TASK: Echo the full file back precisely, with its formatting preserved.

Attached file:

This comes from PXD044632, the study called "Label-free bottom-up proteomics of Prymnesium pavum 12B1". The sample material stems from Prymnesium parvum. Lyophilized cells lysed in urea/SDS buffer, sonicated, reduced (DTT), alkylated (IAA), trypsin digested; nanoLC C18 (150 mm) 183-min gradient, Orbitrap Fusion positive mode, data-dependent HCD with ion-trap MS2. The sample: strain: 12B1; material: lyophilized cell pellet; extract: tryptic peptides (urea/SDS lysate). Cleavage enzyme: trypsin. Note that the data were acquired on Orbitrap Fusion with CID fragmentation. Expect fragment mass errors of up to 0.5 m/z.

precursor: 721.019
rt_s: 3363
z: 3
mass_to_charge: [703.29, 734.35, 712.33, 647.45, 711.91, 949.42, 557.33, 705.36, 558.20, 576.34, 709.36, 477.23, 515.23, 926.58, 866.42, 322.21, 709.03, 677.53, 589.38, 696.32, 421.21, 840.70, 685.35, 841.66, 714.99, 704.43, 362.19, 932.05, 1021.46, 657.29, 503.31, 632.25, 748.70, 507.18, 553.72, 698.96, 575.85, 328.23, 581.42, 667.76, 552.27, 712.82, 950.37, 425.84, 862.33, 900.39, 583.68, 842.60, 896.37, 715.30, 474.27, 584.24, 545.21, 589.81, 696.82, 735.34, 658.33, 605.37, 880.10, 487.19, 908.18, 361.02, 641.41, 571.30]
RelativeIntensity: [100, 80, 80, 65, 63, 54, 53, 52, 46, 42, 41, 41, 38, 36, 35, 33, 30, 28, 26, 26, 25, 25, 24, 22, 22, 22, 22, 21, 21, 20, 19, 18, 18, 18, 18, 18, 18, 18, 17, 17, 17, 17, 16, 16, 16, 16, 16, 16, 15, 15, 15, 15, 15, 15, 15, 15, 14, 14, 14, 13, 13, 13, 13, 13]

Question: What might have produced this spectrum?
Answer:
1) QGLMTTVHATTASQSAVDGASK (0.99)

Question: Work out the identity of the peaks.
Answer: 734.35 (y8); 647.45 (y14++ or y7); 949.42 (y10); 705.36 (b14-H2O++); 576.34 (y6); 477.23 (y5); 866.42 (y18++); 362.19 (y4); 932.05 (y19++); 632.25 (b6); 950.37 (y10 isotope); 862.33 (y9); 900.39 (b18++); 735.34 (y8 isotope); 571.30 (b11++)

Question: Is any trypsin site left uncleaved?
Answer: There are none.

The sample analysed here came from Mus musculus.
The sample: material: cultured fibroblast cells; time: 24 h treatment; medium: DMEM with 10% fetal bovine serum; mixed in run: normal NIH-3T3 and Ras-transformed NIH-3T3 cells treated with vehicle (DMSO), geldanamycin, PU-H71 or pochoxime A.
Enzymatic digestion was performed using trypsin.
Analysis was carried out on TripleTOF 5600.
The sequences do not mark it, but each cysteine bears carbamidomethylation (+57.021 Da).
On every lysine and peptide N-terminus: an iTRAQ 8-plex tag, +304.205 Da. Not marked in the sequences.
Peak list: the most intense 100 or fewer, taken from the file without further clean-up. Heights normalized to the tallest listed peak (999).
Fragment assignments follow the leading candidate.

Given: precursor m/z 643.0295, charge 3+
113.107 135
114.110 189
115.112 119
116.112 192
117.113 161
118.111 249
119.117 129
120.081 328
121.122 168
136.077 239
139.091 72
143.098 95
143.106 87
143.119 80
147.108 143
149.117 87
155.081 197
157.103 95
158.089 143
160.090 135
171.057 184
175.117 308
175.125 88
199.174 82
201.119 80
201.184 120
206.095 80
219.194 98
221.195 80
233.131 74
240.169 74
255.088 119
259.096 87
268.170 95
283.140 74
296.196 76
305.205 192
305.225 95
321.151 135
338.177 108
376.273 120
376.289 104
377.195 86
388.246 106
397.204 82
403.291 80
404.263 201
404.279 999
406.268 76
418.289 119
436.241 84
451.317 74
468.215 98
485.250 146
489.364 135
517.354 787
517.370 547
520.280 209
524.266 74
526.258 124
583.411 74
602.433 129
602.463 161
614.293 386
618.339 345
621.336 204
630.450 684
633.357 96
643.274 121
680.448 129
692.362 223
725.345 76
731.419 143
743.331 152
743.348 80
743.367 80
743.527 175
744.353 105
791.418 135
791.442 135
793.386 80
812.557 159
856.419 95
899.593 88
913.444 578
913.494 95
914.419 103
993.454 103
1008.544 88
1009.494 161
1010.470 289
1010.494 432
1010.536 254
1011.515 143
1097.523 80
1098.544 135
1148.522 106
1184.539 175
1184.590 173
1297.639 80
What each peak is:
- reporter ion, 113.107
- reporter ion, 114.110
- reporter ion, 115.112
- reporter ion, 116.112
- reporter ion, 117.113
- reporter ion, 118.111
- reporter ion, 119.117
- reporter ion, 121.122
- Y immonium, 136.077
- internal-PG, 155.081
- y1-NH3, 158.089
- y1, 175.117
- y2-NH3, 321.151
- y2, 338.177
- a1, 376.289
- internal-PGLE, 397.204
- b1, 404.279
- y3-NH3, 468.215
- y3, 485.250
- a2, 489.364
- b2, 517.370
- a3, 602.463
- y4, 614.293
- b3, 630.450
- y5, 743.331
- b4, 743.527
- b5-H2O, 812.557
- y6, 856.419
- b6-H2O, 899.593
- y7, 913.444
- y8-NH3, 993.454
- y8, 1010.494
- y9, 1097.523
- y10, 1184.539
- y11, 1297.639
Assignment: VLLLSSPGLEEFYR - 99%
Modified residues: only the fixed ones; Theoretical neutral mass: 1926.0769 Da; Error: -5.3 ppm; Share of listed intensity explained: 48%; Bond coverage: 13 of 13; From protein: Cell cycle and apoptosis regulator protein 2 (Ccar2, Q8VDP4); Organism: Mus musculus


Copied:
This comes from PXD044632, the study called "Label-free bottom-up proteomics of Prymnesium pavum 12B1". The sample material stems from Prymnesium parvum. Lyophilized cells lysed in urea/SDS buffer, sonicated, reduced (DTT), alkylated (IAA), trypsin digested; nanoLC C18 (150 mm) 183-min gradient, Orbitrap Fusion positive mode, data-dependent HCD with ion-trap MS2. The sample: strain: 12B1; material: lyophilized cell pellet; extract: tryptic peptides (urea/SDS lysate). Cleavage enzyme: trypsin. Note that the data were acquired on Orbitrap Fusion with CID fragmentation. Expect fragment mass errors of up to 0.5 m/z.

precursor: 721.019
rt_s: 3363
z: 3
mass_to_charge: [703.29, 734.35, 712.33, 647.45, 711.91, 949.42, 557.33, 705.36, 558.20, 576.34, 709.36, 477.23, 515.23, 926.58, 866.42, 322.21, 709.03, 677.53, 589.38, 696.32, 421.21, 840.70, 685.35, 841.66, 714.99, 704.43, 362.19, 932.05, 1021.46, 657.29, 503.31, 632.25, 748.70, 507.18, 553.72, 698.96, 575.85, 328.23, 581.42, 667.76, 552.27, 712.82, 950.37, 425.84, 862.33, 900.39, 583.68, 842.60, 896.37, 715.30, 474.27, 584.24, 545.21, 589.81, 696.82, 735.34, 658.33, 605.37, 880.10, 487.19, 908.18, 361.02, 641.41, 571.30]
RelativeIntensity: [100, 80, 80, 65, 63, 54, 53, 52, 46, 42, 41, 41, 38, 36, 35, 33, 30, 28, 26, 26, 25, 25, 24, 22, 22, 22, 22, 21, 21, 20, 19, 18, 18, 18, 18, 18, 18, 18, 17, 17, 17, 17, 16, 16, 16, 16, 16, 16, 15, 15, 15, 15, 15, 15, 15, 15, 14, 14, 14, 13, 13, 13, 13, 13]

Question: What might have produced this spectrum?
Answer:
1) QGLMTTVHATTASQSAVDGASK (0.99)

Question: Work out the identity of the peaks.
Answer: 734.35 (y8); 647.45 (y14++ or y7); 949.42 (y10); 705.36 (b14-H2O++); 576.34 (y6); 477.23 (y5); 866.42 (y18++); 362.19 (y4); 932.05 (y19++); 632.25 (b6); 950.37 (y10 isotope); 862.33 (y9); 900.39 (b18++); 735.34 (y8 isotope); 571.30 (b11++)

Question: Is any trypsin site left uncleaved?
Answer: There are none.

The sample analysed here came from Mus musculus.
The sample: material: cultured fibroblast cells; time: 24 h treatment; medium: DMEM with 10% fetal bovine serum; mixed in run: normal NIH-3T3 and Ras-transformed NIH-3T3 cells treated with vehicle (DMSO), geldanamycin, PU-H71 or pochoxime A.
Enzymatic digestion was performed using trypsin.
Analysis was carried out on TripleTOF 5600.
The sequences do not mark it, but each cysteine bears carbamidomethylation (+57.021 Da).
On every lysine and peptide N-terminus: an iTRAQ 8-plex tag, +304.205 Da. Not marked in the sequences.
Peak list: the most intense 100 or fewer, taken from the file without further clean-up. Heights normalized to the tallest listed peak (999).
Fragment assignments follow the leading candidate.

Given: precursor m/z 643.0295, charge 3+
113.107 135
114.110 189
115.112 119
116.112 192
117.113 161
118.111 249
119.117 129
120.081 328
121.122 168
136.077 239
139.091 72
143.098 95
143.106 87
143.119 80
147.108 143
149.117 87
155.081 197
157.103 95
158.089 143
160.090 135
171.057 184
175.117 308
175.125 88
199.174 82
201.119 80
201.184 120
206.095 80
219.194 98
221.195 80
233.131 74
240.169 74
255.088 119
259.096 87
268.170 95
283.140 74
296.196 76
305.205 192
305.225 95
321.151 135
338.177 108
376.273 120
376.289 104
377.195 86
388.246 106
397.204 82
403.291 80
404.263 201
404.279 999
406.268 76
418.289 119
436.241 84
451.317 74
468.215 98
485.250 146
489.364 135
517.354 787
517.370 547
520.280 209
524.266 74
526.258 124
583.411 74
602.433 129
602.463 161
614.293 386
618.339 345
621.336 204
630.450 684
633.357 96
643.274 121
680.448 129
692.362 223
725.345 76
731.419 143
743.331 152
743.348 80
743.367 80
743.527 175
744.353 105
791.418 135
791.442 135
793.386 80
812.557 159
856.419 95
899.593 88
913.444 578
913.494 95
914.419 103
993.454 103
1008.544 88
1009.494 161
1010.470 289
1010.494 432
1010.536 254
1011.515 143
1097.523 80
1098.544 135
1148.522 106
1184.539 175
1184.590 173
1297.639 80
What each peak is:
- reporter ion, 113.107
- reporter ion, 114.110
- reporter ion, 115.112
- reporter ion, 116.112
- reporter ion, 117.113
- reporter ion, 118.111
- reporter ion, 119.117
- reporter ion, 121.122
- Y immonium, 136.077
- internal-PG, 155.081
- y1-NH3, 158.089
- y1, 175.117
- y2-NH3, 321.151
- y2, 338.177
- a1, 376.289
- internal-PGLE, 397.204
- b1, 404.279
- y3-NH3, 468.215
- y3, 485.250
- a2, 489.364
- b2, 517.370
- a3, 602.463
- y4, 614.293
- b3, 630.450
- y5, 743.331
- b4, 743.527
- b5-H2O, 812.557
- y6, 856.419
- b6-H2O, 899.593
- y7, 913.444
- y8-NH3, 993.454
- y8, 1010.494
- y9, 1097.523
- y10, 1184.539
- y11, 1297.639
Assignment: VLLLSSPGLEEFYR - 99%
Modified residues: only the fixed ones; Theoretical neutral mass: 1926.0769 Da; Error: -5.3 ppm; Share of listed intensity explained: 48%; Bond coverage: 13 of 13; From protein: Cell cycle and apoptosis regulator protein 2 (Ccar2, Q8VDP4); Organism: Mus musculus